Skateboarder Leo Baker – who quit Team USA last year so they could medically transition – has shared why they don’t regret missing out on the Tokyo Olympics.
Baker is one of the world’s top skateboarders after winning a series of international skateboarding competitions, including the Street League Super Crown in 2016.
After putting a lifetime of questions about his gender on hold to focus on his skateboarding career, Baker realised he was trans at 19. But it wasn’t until they turned 29 that Baker made the decision to go public – resigning from the US Women’s Olympic Skateboarding Team last year so that they could take hormones and have top surgery.
In an interview with TIME Magazine, the week before skateboarding will be an Olympic sport for the first ever time, Baker explained why he quit the Olympic team and said that skateboarding competitions are not “the be all and end all” for him.
“I don’t care about winning,” Baker told TIME. “Sure, it feels super good to win in the moment, but I don’t need to do it again. I just want to skate.”
They also described how competing in women’s sports for so long became unbearable as a closeted non-binary person.
“Being categorised as a woman in events was just not for me,” Baker said. “I’ve been competing for 17 years, and in that space, there’s always been internal conflict. It got to a point where I couldn’t take it anymore.”
He added: “I couldn’t keep putting myself on hold… For years, I’d hated being in public spaces because then I had to be something else, this version of myself I’d created to survive and have success. All of the room I created by taking that away was invaluable, because now I’m able to just show up every single day and not have to think about, “who do I have to be today? What do I have to be like? Can I be Leo? Are my worlds overlapping?”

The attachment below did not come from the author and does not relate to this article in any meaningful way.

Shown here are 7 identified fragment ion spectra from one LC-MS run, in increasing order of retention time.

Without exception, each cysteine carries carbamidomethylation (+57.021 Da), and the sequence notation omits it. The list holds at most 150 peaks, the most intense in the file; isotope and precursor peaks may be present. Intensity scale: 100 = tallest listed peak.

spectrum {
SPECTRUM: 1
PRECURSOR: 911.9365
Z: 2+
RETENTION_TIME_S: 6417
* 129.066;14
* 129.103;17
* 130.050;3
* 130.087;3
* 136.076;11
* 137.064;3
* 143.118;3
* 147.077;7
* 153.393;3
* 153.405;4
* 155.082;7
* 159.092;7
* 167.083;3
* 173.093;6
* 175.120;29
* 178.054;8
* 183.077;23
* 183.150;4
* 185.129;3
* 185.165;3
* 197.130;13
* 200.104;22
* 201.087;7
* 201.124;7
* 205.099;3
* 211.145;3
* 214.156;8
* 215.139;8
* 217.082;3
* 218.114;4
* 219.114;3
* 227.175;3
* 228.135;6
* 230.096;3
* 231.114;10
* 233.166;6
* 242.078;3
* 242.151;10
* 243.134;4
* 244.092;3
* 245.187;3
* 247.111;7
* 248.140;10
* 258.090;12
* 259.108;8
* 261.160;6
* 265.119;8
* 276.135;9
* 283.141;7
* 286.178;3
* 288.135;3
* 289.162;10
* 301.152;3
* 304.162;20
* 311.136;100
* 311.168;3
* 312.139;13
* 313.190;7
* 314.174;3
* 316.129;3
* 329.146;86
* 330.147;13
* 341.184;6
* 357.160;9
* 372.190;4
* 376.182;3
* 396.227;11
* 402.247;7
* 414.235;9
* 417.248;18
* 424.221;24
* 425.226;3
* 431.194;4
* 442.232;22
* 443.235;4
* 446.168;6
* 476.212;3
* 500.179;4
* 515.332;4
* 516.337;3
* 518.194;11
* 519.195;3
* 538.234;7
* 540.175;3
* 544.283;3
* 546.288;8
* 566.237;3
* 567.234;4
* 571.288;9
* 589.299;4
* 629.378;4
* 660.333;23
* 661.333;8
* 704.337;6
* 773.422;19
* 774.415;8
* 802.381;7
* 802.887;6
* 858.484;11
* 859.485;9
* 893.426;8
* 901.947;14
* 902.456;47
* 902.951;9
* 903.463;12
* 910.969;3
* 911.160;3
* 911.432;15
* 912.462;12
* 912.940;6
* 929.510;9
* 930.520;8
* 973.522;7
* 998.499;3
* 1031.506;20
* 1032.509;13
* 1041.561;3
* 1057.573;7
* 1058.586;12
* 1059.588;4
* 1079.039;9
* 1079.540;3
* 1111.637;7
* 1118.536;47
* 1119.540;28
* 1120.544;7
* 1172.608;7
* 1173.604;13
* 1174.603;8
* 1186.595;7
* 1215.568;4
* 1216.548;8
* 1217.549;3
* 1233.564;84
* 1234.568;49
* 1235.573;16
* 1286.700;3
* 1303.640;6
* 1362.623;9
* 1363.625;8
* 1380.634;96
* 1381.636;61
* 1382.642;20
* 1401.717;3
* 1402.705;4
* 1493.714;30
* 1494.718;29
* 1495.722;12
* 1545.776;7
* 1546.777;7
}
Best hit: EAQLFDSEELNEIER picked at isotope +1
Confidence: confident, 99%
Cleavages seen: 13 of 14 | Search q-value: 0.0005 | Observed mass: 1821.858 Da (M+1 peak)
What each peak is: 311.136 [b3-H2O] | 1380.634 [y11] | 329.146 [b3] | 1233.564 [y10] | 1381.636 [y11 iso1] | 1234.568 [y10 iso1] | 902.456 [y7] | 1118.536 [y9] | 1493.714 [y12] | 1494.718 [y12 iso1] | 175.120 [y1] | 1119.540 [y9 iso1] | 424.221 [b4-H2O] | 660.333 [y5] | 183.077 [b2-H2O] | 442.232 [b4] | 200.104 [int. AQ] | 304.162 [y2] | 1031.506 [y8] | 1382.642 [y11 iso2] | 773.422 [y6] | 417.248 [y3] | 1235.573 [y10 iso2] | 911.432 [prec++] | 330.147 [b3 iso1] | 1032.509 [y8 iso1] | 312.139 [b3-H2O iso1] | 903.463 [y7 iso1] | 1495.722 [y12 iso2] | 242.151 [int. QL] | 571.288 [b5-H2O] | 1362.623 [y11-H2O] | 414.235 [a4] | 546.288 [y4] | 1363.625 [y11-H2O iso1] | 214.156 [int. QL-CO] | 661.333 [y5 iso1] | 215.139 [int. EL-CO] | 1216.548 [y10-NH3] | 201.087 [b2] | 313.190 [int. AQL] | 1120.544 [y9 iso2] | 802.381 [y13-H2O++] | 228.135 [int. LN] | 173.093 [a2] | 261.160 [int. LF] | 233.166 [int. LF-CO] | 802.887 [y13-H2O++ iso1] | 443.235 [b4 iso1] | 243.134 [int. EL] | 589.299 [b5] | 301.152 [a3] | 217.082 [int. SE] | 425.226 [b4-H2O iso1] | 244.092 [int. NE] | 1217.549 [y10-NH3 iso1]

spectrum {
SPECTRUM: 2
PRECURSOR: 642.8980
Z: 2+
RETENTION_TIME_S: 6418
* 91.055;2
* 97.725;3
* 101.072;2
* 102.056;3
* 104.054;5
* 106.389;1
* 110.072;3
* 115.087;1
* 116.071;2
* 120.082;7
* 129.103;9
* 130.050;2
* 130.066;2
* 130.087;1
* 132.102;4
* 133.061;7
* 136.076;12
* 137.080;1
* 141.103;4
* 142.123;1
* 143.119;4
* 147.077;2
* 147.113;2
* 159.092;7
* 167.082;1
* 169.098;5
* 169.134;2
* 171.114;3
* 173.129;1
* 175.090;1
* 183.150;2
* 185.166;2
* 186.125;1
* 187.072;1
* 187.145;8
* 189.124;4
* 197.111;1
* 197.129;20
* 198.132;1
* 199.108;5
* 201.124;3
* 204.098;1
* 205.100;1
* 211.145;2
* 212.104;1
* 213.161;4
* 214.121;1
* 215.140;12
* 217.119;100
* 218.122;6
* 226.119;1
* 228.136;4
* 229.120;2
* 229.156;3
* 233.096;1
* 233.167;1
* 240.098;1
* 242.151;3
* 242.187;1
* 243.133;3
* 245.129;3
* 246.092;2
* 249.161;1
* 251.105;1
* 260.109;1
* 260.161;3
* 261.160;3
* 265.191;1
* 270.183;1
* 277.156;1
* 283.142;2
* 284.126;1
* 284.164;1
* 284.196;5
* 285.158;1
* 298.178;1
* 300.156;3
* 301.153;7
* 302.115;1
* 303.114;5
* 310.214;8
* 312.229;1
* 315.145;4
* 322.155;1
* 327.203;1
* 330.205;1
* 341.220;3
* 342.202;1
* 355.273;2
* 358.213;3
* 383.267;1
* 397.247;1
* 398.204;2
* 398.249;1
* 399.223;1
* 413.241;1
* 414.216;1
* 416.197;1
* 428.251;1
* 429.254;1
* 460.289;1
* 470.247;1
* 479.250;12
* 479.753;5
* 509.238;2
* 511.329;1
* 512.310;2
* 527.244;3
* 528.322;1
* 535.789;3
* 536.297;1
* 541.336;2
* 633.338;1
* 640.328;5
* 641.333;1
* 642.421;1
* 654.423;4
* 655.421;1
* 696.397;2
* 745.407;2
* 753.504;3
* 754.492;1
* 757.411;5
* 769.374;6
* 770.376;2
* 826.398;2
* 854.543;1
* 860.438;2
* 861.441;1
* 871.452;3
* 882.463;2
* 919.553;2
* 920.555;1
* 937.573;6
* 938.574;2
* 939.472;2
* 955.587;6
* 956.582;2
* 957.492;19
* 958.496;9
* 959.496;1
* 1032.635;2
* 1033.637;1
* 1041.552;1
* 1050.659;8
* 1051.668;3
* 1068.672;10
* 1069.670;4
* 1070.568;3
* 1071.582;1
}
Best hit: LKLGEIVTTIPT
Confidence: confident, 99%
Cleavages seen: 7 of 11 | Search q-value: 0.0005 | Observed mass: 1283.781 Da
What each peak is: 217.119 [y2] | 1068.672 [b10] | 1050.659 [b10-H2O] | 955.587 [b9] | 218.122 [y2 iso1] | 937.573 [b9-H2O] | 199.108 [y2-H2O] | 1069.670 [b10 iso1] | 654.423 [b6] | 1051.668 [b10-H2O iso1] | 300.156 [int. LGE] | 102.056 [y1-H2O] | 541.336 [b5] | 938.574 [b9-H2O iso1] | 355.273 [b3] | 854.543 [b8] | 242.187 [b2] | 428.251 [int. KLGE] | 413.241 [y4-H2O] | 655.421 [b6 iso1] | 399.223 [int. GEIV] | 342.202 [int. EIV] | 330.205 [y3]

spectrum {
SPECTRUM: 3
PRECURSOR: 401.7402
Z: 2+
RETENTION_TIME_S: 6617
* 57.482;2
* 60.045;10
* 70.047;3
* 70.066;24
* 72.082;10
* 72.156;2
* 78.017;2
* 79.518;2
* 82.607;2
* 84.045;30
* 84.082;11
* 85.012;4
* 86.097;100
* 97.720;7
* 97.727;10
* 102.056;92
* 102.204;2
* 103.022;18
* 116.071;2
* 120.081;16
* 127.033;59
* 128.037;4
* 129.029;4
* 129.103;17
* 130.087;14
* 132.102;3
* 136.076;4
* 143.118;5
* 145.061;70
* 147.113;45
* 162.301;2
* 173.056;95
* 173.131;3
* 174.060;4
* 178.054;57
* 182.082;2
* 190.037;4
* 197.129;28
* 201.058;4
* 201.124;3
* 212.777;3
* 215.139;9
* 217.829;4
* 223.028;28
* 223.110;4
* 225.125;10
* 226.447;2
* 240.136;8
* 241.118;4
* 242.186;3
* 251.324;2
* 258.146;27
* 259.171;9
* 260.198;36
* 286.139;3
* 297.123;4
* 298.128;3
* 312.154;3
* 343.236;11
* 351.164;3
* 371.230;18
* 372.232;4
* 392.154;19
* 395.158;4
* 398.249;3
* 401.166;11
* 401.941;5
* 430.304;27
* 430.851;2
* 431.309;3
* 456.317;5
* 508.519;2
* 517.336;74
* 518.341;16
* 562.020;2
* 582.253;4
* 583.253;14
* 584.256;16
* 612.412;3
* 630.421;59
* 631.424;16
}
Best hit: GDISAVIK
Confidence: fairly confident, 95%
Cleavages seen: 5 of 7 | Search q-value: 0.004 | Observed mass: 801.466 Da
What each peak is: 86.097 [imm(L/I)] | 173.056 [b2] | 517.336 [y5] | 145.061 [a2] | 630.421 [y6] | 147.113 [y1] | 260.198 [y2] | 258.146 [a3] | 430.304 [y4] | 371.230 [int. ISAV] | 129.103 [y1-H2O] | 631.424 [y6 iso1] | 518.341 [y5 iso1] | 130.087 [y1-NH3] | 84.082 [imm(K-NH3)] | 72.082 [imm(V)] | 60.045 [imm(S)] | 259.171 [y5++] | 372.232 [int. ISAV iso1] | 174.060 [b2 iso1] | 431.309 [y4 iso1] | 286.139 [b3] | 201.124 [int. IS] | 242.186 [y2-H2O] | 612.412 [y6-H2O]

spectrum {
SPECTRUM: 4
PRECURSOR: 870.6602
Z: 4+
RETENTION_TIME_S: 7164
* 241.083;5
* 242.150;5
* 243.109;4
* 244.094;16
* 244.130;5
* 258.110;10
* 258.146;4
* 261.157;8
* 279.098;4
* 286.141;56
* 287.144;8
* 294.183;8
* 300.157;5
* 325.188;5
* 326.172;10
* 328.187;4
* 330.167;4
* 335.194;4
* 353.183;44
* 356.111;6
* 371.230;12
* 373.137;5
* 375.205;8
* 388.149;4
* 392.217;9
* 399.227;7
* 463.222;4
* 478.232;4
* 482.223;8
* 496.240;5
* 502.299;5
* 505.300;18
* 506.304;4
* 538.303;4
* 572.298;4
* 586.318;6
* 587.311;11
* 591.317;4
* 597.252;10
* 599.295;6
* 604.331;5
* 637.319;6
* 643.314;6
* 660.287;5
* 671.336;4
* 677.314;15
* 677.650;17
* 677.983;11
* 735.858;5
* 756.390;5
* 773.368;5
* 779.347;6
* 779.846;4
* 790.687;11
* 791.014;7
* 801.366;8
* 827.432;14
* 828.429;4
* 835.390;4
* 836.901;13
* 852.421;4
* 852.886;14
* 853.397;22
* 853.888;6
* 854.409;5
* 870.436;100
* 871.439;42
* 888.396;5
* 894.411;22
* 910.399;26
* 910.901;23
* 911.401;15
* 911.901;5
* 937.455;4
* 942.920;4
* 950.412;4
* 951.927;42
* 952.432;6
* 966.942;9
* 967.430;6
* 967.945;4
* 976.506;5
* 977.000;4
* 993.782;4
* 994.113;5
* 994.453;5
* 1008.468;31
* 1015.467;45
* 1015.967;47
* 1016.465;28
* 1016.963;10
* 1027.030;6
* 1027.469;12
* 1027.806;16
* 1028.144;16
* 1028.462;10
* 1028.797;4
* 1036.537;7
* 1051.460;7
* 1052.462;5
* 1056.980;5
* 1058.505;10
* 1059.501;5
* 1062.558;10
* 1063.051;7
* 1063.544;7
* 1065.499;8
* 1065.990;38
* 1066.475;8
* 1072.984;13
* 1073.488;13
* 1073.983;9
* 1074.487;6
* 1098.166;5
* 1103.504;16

“And then I’d have been having an existential crisis. Since making that decision, I have never been happier in my life.
“Coming out has changed my life in so many ways. I can’t even put words to the feeling of going to a skate park and just being one person.”
Leo Baker will ‘rest easy’ watching the Olympics from home
Leo Baker said that as soon as they learned about top surgery, they knew they wanted to have it – but that, like almost all trans people, there were “so many hoops you have to jump through to get the surgery”.
On top of that, having surgery or taking hormones – Leo Baker has been microdosing testosterone for just over a year – wasn’t possible with his skate career.
“Before I resigned from the team, that [taking testosterone] wasn’t even something I could consider doing, because of competitions and the anti-doping regulations at the Olympics,” Baker said.
“I couldn’t be on hormones if I was going to compete in a women’s event, and it was hard to schedule the surgery because my competing meant I wouldn’t be able to have the time to recover.”
Baker also said that they have zero regrets about not being in the Olympics, although they wondered if they could have tried out for the men’s skating team (World Athletics rules regarding trans athletes and testosterone levels only apply to women’s competitions).
“I used to compete against guys all the time when I was a teenager,” Baker said. “Technically I could still. It’s just a matter of whether I want that. But I don’t really feel it’s necessary—and also it’s so boring.
“Maybe there’s some world in the future that has queer skate competitions, maybe that would be a fun time. For now though, seeing the competition happening from afar and knowing I’m not there and why I’m not there, I can rest easy.”
If he’d stayed on the US Women’s team, Baker would’ve been one of two openly trans athletes at the Tokyo Olympics. As it stands, New Zealand weightlifter Laurel Hubbard will be the first, and only, openly trans person competing – at a games with a record number of out LGBT+ athletes.
“I feel like I’ve arrived right back where I was at the beginning when I was a kid, and when skating was this pure and sacred thing to me. I’m going to skate, and no one can say anything to me. It’s how I make my living, and it’s how I feel happy,” Baker shared.
“Nothing is going to touch it again.”